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Licensing Diary: Dr. Seuss

From his first book, And To Think That I Saw It on Mulberry Street, in 1937 to the premiere of Nickelodeon's The Wubbulous World of Dr. Seuss in October, the strange characters and creations of Ted Geisel (a.k.a. Dr. Seuss) have...
December 1, 1996

From his first book, And To Think That I Saw It on Mulberry Street, in 1937 to the premiere of Nickelodeon’s The Wubbulous World of Dr. Seuss in October, the strange characters and creations of Ted Geisel (a.k.a. Dr. Seuss) have entertained children and parents for six decades.

Geisel, under the pen name Dr. Seuss, wrote and illustrated 44 books, wrote the text for another 14 and is the author of four of the top 10 best-selling children’s books under copyright.

While Geisel was prolific as Dr. Seuss, the licensing of Seuss-related product was never a priority during his lifetime. In fact, he regarded licensing as a distraction to writing new books. ‘He felt that he would have to spend his time correcting the work of other people,’ says Herb Cheyette, agent for the Geisel estate.

It wasn’t until after his death in 1991 that a licensing program began. According to Cheyette, there was so much counterfeit Seuss-related product on the market that it had to be trademarked. But characters cannot be trademarked unless they are put into commercial use, so licensing Dr. Seuss became essential. The Seuss estate signed its first major licensing deal with Esprit in 1993. But licensing has still been limited. ‘Far more important to us than merchandising is the adaptation of the books into new, nonbook areas such as motion pictures, TV and CD-ROM,’ says Cheyette.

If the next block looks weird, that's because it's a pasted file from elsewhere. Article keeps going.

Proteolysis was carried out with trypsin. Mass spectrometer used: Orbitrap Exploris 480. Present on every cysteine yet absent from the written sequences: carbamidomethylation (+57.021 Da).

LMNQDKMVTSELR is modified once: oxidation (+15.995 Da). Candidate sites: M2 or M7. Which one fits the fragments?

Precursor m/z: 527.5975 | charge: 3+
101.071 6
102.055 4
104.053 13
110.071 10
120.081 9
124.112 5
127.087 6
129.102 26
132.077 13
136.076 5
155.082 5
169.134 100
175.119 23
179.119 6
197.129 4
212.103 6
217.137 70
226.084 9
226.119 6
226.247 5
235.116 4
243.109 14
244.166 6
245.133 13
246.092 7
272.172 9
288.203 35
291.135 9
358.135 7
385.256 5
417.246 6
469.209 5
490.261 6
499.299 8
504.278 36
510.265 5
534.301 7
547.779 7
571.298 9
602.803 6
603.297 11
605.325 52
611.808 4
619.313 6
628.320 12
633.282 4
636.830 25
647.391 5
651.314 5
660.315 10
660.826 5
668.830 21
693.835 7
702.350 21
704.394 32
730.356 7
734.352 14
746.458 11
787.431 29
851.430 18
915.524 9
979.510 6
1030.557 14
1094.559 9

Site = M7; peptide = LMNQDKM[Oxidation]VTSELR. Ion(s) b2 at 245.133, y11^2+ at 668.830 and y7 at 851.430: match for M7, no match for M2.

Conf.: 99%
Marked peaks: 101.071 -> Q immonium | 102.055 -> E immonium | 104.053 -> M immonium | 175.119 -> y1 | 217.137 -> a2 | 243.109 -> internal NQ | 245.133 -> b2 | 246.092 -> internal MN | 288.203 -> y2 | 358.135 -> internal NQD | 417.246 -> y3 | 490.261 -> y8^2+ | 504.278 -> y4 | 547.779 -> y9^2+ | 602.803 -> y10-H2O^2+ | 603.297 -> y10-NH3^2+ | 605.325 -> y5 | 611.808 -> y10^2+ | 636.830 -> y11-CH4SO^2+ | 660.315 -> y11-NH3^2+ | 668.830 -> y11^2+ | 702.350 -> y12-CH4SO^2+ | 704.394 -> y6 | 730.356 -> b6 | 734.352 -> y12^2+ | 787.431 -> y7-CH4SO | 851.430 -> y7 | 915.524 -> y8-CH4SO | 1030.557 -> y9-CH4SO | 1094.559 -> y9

Artistically, Seuss licensees must confine themselves to the figures as they appear in books, and designs must be consistent with Geisel’s spirit and drawings. In essence, his books serve as the style guides, and Geisel’s widow, Audrey, personally gives final approval on all designs.

The Seuss estate allows producers to develop their own licensing programs for new entities created from Seuss source material, as in the case of the Nickelodeon series, created by Jim Henson Productions.

Henson holds the licensing rights to newly created and classic Seuss characters as they appear in The Wubbulous World of Dr. Seuss. The company is currently signing on licensees and hopes to have product in all major categories available by the third quarter of 1997, according to Betts FitzGerald, vice president, licensing for Jim Henson Productions. FitzGerald works closely with Cheyette to ensure that the licensed product meets the criteria set forth by the Geisel estate.

Next year marks the 40th anniversary of The Cat in the Hat, and Random House will be conducting extensive publicity to mark the occasion. In development are film versions of The Cat in the Hat at DreamWorks SKG, and Oh! The Places You’ll Go! at TriStar Pictures, as well as two stage musicals. A greeting-card license is currently in negotiation. The Cat continues to appear as a balloon in the Macy’s Thanksgiving Day Parade.

What accounts for Seuss’s success? ‘These books have been around long enough that even grandparents are people who grew up with Dr. Seuss,’ says Cheyette. ‘Parents want their children to have the same delights that they have experienced.’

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